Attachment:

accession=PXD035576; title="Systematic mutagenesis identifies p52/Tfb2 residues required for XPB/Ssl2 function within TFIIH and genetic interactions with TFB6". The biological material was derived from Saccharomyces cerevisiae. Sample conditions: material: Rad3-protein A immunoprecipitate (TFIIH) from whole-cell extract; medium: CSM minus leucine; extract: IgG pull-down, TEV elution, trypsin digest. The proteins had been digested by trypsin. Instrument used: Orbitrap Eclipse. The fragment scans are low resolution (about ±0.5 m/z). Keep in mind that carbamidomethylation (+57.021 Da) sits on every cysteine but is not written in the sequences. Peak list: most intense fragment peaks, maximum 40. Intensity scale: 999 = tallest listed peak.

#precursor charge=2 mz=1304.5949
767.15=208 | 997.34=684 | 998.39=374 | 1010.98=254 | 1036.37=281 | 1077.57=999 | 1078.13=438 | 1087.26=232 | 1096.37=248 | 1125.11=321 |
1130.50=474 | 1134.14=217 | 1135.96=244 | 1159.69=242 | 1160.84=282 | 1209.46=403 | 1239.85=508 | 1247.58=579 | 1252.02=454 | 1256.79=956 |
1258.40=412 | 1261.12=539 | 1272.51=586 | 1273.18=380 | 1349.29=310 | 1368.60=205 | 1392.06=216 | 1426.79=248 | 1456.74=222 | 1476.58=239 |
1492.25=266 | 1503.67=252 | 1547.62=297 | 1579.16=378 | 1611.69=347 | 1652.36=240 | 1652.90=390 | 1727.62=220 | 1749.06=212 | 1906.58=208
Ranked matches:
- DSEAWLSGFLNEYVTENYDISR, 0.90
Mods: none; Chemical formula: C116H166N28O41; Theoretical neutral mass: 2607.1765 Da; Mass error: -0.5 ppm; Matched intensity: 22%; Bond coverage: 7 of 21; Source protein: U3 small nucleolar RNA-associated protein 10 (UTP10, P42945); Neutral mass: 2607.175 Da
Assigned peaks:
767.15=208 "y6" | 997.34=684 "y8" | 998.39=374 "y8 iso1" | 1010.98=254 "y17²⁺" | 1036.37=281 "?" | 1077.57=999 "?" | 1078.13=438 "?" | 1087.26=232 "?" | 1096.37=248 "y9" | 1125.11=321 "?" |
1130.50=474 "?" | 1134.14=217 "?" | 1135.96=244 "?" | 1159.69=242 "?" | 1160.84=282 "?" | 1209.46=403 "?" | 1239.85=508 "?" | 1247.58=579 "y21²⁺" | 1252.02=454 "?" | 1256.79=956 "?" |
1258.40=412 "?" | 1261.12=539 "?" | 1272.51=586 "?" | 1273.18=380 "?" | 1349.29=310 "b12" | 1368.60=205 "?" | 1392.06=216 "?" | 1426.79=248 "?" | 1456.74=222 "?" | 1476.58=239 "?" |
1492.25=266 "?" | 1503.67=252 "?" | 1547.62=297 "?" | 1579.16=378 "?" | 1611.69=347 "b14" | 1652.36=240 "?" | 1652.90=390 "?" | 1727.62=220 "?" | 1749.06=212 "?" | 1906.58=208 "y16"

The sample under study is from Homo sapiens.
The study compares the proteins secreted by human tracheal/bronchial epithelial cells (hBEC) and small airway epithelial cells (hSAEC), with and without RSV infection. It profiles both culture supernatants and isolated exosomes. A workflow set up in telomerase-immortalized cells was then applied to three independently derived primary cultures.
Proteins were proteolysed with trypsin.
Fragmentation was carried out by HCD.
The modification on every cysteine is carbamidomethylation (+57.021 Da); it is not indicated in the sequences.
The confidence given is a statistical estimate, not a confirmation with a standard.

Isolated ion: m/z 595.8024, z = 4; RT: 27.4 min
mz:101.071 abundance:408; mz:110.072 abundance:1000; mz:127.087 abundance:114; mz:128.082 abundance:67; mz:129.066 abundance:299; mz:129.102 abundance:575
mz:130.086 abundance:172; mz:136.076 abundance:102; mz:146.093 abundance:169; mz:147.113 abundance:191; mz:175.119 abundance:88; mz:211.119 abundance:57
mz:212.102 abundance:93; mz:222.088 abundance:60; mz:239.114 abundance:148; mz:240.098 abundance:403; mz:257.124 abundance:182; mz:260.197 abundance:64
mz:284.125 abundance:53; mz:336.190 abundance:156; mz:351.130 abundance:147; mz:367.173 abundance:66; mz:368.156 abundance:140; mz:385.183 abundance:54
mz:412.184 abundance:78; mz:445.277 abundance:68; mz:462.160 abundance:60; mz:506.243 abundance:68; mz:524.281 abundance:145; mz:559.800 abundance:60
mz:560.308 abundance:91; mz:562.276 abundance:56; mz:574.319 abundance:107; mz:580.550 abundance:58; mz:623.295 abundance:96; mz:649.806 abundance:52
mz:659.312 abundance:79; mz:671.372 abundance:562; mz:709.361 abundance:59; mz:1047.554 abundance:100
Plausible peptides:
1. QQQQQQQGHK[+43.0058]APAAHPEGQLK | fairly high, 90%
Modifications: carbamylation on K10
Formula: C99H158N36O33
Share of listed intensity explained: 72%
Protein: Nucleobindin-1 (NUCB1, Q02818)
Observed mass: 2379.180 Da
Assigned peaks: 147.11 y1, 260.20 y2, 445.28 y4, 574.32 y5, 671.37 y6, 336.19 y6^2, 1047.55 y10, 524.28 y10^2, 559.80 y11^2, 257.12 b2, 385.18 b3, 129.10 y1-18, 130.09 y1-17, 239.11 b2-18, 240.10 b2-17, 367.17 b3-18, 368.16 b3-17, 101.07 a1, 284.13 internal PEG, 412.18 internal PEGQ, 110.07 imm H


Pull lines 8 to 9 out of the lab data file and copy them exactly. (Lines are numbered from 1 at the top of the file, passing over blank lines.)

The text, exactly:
- DSEAWLSGFLNEYVTENYDISR, 0.90
Mods: none; Chemical formula: C116H166N28O41; Theoretical neutral mass: 2607.1765 Da; Mass error: -0.5 ppm; Matched intensity: 22%; Bond coverage: 7 of 21; Source protein: U3 small nucleolar RNA-associated protein 10 (UTP10, P42945); Neutral mass: 2607.175 Da